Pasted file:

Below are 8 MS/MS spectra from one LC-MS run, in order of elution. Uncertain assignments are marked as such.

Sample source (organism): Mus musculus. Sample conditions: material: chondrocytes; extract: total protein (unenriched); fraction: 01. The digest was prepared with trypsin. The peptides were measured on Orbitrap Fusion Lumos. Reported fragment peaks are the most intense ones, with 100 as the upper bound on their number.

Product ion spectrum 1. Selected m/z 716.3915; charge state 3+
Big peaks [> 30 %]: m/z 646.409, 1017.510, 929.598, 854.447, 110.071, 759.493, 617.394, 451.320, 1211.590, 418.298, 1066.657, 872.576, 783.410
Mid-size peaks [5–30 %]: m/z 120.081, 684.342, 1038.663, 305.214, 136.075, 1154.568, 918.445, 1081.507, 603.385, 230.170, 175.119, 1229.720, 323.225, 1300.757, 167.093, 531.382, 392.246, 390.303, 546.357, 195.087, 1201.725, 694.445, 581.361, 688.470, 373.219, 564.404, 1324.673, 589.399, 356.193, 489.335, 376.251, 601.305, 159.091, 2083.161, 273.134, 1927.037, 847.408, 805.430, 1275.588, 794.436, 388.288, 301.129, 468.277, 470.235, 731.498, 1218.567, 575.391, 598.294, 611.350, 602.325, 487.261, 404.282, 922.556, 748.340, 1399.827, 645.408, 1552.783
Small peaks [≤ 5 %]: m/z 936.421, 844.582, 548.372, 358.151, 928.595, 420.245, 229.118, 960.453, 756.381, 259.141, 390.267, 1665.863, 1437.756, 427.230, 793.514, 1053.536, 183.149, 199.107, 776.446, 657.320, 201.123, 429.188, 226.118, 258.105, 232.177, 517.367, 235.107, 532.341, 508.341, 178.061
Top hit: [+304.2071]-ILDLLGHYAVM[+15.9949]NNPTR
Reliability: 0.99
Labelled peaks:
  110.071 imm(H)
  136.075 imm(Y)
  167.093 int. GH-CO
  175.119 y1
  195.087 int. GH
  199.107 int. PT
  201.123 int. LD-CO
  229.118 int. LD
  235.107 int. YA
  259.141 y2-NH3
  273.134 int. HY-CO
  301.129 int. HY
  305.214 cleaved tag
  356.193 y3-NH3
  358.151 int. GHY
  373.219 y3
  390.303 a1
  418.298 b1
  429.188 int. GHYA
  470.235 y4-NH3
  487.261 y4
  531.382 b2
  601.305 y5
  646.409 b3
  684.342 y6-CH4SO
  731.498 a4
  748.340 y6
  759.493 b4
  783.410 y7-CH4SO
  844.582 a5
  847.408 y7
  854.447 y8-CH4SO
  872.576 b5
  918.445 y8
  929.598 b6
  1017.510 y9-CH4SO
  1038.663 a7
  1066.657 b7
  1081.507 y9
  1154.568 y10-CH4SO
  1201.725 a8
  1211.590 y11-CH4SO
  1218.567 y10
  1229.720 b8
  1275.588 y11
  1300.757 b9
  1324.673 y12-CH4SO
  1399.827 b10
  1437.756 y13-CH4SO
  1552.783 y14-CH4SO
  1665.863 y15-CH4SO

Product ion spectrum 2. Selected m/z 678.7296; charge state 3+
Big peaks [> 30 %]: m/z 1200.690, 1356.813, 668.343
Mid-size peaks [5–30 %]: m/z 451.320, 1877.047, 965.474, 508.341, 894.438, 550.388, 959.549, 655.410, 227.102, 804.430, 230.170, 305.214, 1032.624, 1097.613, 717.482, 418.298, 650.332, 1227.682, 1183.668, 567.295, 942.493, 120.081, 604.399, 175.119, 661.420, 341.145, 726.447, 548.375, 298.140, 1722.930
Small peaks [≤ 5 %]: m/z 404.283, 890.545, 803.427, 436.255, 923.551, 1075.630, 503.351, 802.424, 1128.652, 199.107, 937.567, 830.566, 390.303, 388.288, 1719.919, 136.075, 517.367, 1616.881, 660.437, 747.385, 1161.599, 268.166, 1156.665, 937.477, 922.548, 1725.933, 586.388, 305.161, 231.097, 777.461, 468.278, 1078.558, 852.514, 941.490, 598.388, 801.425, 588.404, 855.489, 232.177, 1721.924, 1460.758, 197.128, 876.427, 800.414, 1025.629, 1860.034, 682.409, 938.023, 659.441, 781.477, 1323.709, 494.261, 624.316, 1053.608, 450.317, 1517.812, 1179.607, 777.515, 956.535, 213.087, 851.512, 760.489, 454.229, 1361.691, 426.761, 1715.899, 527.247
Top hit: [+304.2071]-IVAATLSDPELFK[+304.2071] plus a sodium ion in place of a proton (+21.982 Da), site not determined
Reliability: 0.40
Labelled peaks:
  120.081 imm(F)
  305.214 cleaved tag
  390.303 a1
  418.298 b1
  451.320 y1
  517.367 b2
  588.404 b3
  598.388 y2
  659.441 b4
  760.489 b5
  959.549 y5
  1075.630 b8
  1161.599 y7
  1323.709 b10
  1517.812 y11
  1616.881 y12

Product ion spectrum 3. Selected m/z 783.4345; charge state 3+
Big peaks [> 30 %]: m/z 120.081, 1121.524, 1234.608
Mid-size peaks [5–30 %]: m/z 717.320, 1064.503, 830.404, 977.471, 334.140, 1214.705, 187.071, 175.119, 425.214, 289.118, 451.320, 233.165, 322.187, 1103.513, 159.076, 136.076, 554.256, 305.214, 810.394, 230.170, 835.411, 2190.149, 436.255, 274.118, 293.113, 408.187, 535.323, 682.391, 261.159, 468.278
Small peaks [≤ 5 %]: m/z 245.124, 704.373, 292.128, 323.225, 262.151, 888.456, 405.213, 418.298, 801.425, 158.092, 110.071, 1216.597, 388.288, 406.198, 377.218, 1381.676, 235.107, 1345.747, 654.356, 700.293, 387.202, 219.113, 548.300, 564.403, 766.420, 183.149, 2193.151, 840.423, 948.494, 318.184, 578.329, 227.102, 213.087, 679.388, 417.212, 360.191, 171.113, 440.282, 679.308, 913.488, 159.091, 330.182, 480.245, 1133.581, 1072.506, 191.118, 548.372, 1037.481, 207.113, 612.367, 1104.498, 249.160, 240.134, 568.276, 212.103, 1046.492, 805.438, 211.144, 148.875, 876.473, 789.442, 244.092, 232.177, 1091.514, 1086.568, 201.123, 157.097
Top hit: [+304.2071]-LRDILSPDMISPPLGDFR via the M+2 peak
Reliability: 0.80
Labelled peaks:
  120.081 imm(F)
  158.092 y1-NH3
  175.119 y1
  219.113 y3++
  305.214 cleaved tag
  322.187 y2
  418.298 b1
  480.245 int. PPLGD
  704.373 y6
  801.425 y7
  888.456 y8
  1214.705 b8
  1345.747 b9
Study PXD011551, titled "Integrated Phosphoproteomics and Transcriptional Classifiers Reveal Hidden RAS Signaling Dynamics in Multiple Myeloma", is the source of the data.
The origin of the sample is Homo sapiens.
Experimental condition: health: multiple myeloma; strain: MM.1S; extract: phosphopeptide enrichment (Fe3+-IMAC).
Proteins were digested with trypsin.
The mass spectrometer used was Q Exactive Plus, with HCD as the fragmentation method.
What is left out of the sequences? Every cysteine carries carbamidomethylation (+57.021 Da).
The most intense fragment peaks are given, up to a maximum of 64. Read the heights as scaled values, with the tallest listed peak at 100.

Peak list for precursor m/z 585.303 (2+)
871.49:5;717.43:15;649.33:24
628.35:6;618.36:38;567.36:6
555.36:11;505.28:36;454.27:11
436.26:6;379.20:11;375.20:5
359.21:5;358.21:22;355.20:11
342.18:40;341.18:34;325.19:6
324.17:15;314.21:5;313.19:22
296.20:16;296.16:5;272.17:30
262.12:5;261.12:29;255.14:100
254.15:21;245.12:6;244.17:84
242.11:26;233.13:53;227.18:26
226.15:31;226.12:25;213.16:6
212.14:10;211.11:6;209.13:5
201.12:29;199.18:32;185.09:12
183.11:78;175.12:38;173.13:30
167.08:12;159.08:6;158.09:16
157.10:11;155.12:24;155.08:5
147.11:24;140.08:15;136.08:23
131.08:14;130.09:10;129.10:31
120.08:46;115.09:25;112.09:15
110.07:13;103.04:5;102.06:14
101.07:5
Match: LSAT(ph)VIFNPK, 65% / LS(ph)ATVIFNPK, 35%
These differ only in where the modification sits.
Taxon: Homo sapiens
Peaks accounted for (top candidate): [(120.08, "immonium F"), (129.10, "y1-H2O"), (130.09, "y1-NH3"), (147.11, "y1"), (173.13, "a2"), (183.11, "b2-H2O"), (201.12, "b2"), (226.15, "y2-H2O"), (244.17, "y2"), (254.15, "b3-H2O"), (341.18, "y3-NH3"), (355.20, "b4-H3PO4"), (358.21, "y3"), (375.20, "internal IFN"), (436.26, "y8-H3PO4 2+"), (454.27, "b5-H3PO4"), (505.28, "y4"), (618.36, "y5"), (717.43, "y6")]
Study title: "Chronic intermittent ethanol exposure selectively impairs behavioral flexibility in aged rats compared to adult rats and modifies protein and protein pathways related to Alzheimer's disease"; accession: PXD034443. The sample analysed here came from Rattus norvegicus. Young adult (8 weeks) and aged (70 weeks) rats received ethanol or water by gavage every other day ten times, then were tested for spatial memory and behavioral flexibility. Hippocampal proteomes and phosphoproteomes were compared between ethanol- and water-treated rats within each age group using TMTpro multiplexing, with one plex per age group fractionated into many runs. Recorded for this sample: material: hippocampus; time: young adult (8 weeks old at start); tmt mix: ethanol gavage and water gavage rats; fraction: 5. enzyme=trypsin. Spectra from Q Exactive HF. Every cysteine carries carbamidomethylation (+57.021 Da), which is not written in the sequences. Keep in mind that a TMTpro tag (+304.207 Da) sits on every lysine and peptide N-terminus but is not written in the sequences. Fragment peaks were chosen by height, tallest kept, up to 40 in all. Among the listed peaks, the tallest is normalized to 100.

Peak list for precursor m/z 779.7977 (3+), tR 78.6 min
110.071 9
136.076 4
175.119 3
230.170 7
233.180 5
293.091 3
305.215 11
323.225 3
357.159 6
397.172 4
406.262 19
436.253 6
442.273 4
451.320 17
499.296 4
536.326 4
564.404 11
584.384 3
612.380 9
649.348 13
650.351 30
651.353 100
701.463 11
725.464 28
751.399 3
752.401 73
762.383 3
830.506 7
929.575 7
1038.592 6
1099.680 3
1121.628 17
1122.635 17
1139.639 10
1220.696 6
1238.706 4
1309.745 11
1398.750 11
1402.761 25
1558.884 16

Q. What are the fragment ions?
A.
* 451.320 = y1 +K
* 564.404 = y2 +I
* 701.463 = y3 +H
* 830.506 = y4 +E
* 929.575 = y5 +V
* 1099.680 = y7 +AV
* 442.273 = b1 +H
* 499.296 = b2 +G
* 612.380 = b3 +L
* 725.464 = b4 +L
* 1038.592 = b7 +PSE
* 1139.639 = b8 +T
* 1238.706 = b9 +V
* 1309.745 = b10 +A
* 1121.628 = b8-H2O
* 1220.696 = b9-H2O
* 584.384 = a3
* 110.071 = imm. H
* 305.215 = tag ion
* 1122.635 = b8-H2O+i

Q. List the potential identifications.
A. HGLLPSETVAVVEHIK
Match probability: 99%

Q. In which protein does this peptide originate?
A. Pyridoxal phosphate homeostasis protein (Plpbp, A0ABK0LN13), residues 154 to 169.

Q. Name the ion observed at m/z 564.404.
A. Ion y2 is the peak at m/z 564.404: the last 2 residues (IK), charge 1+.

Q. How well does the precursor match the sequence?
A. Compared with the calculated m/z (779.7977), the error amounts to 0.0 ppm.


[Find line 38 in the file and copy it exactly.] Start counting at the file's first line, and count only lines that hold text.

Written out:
  783.410 y7-CH4SO